THD+N 100 hz 0 dBFS & OUTPUT IMPEDANCE: I now run this test at 100 hz as that’s where output impedance is usually most critical due to the resonance frequency of many headphones. A low 100 hz output impedance keeps the frequency response accurate and provides electrical damping of the driver which can improve the quality of the bass performance. The test is run at 0 dBFS input to reveal any digital overload problems such as the NuForce uDAC-2 exhibits. The Micro II does not reach clipping even at full volume into 15 ohms. The distortion here is mostly in the DAC itself and remains similar into 100K even at lower volume settings. The resulting output voltages at 100K and 15 ohms are used to calculate the output impedance. The Micro II’s distortion is relatively poor at 0 dBFS. It hit 0.14% into 100K and 0.21% into 15 ohms. The output impedance was 0.95 ohms which is acceptably low and it’s slightly lower at 1 khz due to less impact by the output capacitors:
THD+N vs FREQUENCY: Here’s the 1 Khz THD+Noise plotted from 20 hz to 20 Khz into 10K (yellow) and 33 ohms (blue) at 775 mV (0 dBu). The input is –3 dBFS to prevent any digital overload of the DAC. The increase in low frequency distortion into 33 Ohms is another sign of a capacitor coupled output. The rise from 0.05% to 0.15% is likely the output capacitor’s non-linearity. The drop above about 6 Khz is related to the bandwidth limit of 22 Khz as the harmonics move past the audible band. The sharp rise again above 10 Khz is due to very poor high frequency performance in the DAC (and/or filter) despite the fact the harmonics are cut off:
SMPTE IMD: The result here is marginal but acceptable at this price. Ideally all distortion products should be below –80 dB but that’s not the case. The spread (or “mountain”) at the base of the 7 Khz signal is another bad sign. This test is run below the DAC’s digital limit and also well below the maximum output (at 0 dBu) into 33 ohms. It’s somewhat better into 10K but not a lot:
CCIF IMD BENCHMARK DAC1 PRE: This is a more challenging test, and again, the goal is to have everything except the 19 and 20 Khz signals below –80 dB. To show how it can look, here’s the result with the Benchmark DAC1 Pre:
CCIF IMD MICRO II 44 Khz 33 Ohms: By comparison, here’s the same test as above from the Micro II. There’s an entire “forest” of distortion products above –80 dB with the 1 khz difference signal at –52 dB which is very likely audible. The digital/analog filters in the Micro II are in real trouble here as might be the DAC itself. The two spikes around 15 Khz exceed –40 dB and may also be audible. This is admittedly a tough test for a cheap DAC running at 16/44 but this is still a much worse than average result made worse by the headphone amp struggling with a 33 ohm load:
CCIF IMD MICRO II 44 Khz 10K: Removing the load results in the 1 Khz difference signal improving significantly from –52 dB to about –72 dB dropping the reading by a factor of ten. But note there are still a lot of spikes above –80 dB and even above –60 dB within the audio band. Worst of all, the spikes at 15 Khz are still crossing –40 dB:
CCIF IMD MICRO II 48 Khz 10K: DACs will typically do better on this test running at 48 Khz but it depends on their filtering and design. In this case, things get significantly better but are still not great with the 10/11 Khz signals still around –40 dB and several other spikes still above –80 dB. If your operating system lets you run a DAC at 48 Khz, 99% of digital music will be re-sampled from 44 Khz up to 48 Khz by the operating system with mixed results. In this case, it’s hard to say which would yield the better result. In XP it’s not an option as the DAC is forced into 44 or 48 Khz depending on the source sampling rate:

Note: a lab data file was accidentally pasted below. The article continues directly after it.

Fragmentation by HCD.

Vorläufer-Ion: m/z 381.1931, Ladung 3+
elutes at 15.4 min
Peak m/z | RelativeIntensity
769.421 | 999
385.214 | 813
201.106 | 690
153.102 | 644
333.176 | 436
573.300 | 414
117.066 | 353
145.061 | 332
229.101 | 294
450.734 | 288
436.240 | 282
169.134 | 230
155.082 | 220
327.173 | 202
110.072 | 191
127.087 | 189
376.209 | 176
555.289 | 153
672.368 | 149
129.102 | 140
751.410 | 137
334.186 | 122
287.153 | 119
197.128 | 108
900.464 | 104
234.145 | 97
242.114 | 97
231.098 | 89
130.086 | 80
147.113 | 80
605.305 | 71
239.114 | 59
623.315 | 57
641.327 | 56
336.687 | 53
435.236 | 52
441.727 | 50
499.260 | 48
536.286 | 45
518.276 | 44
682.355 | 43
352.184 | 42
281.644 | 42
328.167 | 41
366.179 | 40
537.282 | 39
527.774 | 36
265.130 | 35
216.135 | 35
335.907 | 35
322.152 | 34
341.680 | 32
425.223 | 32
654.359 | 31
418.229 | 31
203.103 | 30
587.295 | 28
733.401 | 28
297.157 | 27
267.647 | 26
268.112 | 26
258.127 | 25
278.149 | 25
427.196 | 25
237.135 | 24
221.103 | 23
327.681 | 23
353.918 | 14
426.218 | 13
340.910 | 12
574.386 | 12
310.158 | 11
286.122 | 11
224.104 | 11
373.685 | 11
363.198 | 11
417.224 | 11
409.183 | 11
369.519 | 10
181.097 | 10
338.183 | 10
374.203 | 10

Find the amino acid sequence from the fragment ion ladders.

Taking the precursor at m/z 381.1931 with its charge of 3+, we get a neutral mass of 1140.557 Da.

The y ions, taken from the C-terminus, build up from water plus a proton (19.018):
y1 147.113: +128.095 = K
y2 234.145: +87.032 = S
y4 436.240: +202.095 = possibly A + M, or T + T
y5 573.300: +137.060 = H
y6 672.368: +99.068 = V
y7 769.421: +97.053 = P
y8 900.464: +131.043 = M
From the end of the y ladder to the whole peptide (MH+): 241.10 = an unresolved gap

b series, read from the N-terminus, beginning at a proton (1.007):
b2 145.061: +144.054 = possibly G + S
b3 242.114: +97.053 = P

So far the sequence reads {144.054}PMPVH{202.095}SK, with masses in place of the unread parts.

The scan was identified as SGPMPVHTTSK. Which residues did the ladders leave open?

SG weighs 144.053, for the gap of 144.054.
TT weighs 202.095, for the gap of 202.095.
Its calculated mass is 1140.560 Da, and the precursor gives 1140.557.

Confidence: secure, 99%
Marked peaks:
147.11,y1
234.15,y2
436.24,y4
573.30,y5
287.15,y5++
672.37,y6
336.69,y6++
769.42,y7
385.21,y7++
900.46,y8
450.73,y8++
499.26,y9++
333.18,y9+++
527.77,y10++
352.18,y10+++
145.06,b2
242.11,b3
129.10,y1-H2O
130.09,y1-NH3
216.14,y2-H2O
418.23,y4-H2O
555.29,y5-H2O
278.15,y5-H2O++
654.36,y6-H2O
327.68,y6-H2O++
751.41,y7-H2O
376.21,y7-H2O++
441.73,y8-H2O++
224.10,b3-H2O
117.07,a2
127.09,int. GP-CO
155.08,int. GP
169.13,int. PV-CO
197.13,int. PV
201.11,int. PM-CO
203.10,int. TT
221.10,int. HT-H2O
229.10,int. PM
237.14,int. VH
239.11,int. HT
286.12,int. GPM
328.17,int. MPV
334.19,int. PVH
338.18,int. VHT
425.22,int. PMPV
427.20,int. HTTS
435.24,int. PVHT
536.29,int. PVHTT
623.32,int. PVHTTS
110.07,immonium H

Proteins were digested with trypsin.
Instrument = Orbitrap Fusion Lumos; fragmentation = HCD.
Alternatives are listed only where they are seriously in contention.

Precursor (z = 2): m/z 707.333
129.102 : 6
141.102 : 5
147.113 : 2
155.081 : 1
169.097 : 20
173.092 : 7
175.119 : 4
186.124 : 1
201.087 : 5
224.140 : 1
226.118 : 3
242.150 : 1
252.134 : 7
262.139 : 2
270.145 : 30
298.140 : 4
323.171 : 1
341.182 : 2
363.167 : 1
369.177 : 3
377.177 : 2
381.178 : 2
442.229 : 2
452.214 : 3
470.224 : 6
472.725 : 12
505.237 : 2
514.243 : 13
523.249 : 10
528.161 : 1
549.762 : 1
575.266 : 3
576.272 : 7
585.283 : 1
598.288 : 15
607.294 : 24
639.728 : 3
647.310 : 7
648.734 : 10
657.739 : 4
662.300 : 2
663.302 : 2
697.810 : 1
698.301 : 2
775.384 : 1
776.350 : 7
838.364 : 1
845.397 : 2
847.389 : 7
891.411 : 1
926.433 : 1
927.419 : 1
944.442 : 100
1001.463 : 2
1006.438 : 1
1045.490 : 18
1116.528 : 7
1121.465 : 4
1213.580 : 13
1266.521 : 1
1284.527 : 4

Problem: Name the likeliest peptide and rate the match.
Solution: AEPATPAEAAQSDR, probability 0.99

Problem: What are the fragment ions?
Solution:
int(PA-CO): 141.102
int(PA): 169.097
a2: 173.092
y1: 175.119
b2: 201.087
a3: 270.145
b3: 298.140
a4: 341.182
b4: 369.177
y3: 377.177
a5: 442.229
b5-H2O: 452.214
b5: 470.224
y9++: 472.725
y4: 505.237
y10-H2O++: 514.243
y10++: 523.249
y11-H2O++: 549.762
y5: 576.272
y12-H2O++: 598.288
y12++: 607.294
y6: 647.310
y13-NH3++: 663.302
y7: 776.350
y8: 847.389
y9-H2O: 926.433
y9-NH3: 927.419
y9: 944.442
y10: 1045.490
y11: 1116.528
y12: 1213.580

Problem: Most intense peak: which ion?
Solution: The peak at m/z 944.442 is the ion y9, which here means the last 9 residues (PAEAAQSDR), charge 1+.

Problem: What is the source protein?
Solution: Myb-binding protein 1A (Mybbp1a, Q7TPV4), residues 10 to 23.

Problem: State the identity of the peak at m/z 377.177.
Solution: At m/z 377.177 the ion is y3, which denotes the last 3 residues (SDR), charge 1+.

NOISE & LINEARITY: I’ve changed this test slightly to use units of dBu rather than my previous dBr referenced to 400mV. 0 dBu is 775 mV. The Micro II’s –93.8 dBu A-Weighted noise referenced to 400 mV would be 88 dBr (it’s always a difference of 5.7 dB). That’s decent noise performance for a USB powered DAC but falls well short short of what’s required for reasonable silence with the most sensitive IEMs. The goal is –103 dBu. I’m also now showing the absolute (unweighted) noise in microvolts. The linearity was fairly good with an error of only 0.8 dB at –90 dBFS:
-20 dBFS LINEARITY WITH “DRC”: With the “Loudness” option enabled (which is on by default) here’s what happens with a –20 dBFS 1 Khz signal. It’s played back at –8 dB instead of –20 dB. The Micro II is raising the level by a whopping 12 dB as part of its “Dynamic Range Control” feature. This is why, by default, it sounds relatively awful:
JITTER: Here’s the spectrum from the dScope’s J-Test for jitter. The side bands are average at –110 dB but the “spread” of the signal is relatively poor indicating significant low frequency jitter. The frequency accuracy (clock accuracy) is very good as shown by the frequency reading on the left:
RMAA RESULTS: Out of curiosity I tested the Micro II with RMAA with the DRC/Loudness option enabled (10K load). While the frequency response was very similar, the THD spectrum showed some significant differences although the 2nd and 3rd harmonics were similar. The IMD was even worse than the dScope measured and could have been a clipping/level problem. The noise measured a relatively poor –77.5 dB for which I have no explanation. It presumably limited the dynamic range to a similar value. Interestingly, there’s no solid indication of the DRC compression. RMAA missed the huge linearity problem. The results are shown below along with the sound hardware by itself (2nd column) in loopback. For more, see my RMAA article:
TECH COMMENTS: The good news is the output impedance is below 2 ohms, the noise/linearity is decent, and the frequency response and midrange distortion are semi-acceptable into a 10K load like a headphone amp. Into 32 ohm headphones, however, the distortion rises to unacceptable levels and the high frequency distortion into any load is even worse.